I had a powerful and terrifying dream three nights ago.
I was swimming at a beach on the Big Island of Hawaii (where we’re traveling for vacation soon). Elaine was there with me, and we were exploring, looking for good snorkeling, and just experiencing the ocean. In search of the perfect spot, I encouraged her to swim a little further out with me, confident that we’d find something fantastic. Instead, as we swam, the currents strengthened, the swells expanded, and soon I realized we were out of our depth. Panic set in, and as I drifted up and down with 10-foot swells, I realized we were lost. We were at the mercy of the currents, and would be swept out to sea, and there was nothing I could do to save either her or myself. I had failed, through my own stupidity and arrogance.
When I woke from the dream, I chalked it up to some free-floating anxiety about the upcoming trip. I always get nervous before trips, and in this case, I think my anxiety was slightly heightened because I know Elaine isn’t that comfortable with the ocean, and I want to take care of her. If I’m going to be totally honest, it’s probably also because I don’t deal with ambiguity and the unknown very well. Travel to new and foreign places pushes those buttons pretty squarely, and when I also take on the responsibility of planning and making a great experience for Elaine, my provider-of-stability buttons get mashed. So, to manage my anxiety, I do everything I can to prepare, to create a foundation where I can maximize control and manage the unknowns.
But the ocean is something for which you can only prepare so much.
If you don’t pay attention, and respect the power of the currents, waves and tides, you can find yourself in a bad situation pretty quickly. This is true for water in general, and in searching through my memories, I’ve uncovered some pretty healthy fears lurking in my psyche driven by childhood experiences with water and the ocean. I was terrified of my first swimming lessons, nearly drowned when I was 7, and had a number of ocean-swallowing, bone-crunching wipeouts when I was learning to bodysurf and Boogie board. My respect for the ocean is colored by these memories, and I rarely enter it in circumstances where I’m not sure of what I’m doing.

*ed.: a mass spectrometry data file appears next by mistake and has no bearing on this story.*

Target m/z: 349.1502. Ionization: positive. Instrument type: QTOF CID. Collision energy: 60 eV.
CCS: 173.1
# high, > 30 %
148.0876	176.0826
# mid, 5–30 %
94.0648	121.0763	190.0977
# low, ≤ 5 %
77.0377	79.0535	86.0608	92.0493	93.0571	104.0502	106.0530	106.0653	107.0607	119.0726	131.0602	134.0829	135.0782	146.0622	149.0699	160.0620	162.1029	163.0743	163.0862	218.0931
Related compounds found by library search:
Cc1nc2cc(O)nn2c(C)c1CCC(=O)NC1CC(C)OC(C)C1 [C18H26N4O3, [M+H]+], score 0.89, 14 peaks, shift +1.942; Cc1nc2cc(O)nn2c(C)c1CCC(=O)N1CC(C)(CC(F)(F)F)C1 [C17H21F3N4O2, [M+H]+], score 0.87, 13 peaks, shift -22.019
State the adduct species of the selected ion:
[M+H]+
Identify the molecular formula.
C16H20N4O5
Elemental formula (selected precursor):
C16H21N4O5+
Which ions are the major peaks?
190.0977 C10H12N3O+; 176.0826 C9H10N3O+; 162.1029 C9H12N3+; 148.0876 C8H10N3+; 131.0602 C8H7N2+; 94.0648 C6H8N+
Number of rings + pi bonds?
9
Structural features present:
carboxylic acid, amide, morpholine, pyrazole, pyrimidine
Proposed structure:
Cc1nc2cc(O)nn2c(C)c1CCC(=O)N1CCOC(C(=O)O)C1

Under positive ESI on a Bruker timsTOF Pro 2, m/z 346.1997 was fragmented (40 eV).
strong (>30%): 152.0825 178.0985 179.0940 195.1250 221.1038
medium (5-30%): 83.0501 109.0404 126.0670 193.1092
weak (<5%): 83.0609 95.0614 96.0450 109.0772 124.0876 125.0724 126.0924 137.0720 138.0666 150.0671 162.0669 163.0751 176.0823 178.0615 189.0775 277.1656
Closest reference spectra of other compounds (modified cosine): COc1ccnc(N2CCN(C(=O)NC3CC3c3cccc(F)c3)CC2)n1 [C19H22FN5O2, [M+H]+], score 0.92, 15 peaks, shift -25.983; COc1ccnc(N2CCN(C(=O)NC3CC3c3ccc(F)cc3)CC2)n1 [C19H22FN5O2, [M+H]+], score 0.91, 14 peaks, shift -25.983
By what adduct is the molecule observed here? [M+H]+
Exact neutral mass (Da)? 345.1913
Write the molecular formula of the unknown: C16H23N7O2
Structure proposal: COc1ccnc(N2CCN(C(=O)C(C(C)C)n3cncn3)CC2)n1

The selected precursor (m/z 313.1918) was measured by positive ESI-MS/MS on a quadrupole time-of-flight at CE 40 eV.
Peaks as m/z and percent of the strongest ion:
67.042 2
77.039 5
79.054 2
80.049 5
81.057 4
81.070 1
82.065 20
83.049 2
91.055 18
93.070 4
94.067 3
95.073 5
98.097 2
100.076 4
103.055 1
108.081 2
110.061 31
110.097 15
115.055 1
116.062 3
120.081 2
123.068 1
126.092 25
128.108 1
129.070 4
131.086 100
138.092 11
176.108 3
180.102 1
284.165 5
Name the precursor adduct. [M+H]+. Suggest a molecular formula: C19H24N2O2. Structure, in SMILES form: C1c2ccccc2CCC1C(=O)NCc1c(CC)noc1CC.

And so I tried to let go of the dream, but it resurfaced. After swimming around in my head for a few days, I realized something else might be at work: my recent job loss and current state of transition. My professional life and identity are in flux, and though I’m trying to take a Zen approach, not pushing too hard to resolve ambiguity or define my next path, I have some underlying fear and anxiety.
The ocean and its currents perfectly symbolize these fears. The ocean stands for the forces in our lives we can’t control, the market machinations or random twists of fate that can lead to financial ruin, personal meltdowns, or worse. My state of transition, where I’ve let go of perfect clarity, is akin to drifting with the tide of life. But that beautiful feeling of drifting with the tide can rapidly shift into the panic of being adrift, of being lost and out of control.
Now that I’ve recognized the duality of my feelings (desire to drift, fear of being adrift), I can try to accept my fear and live with it as I find my way. It won’t go away, and I shouldn’t ignore it, but by recognizing it, I turn it from an unseen monster into a troublesome imp. My inner strength, and the amazing people in my life, are what will keep my weightless, aimless drift an open-minded exploration of the opportunities life brings my way, filled with curiosity and wonder, rather than a panicked and desperate search for perfect answers.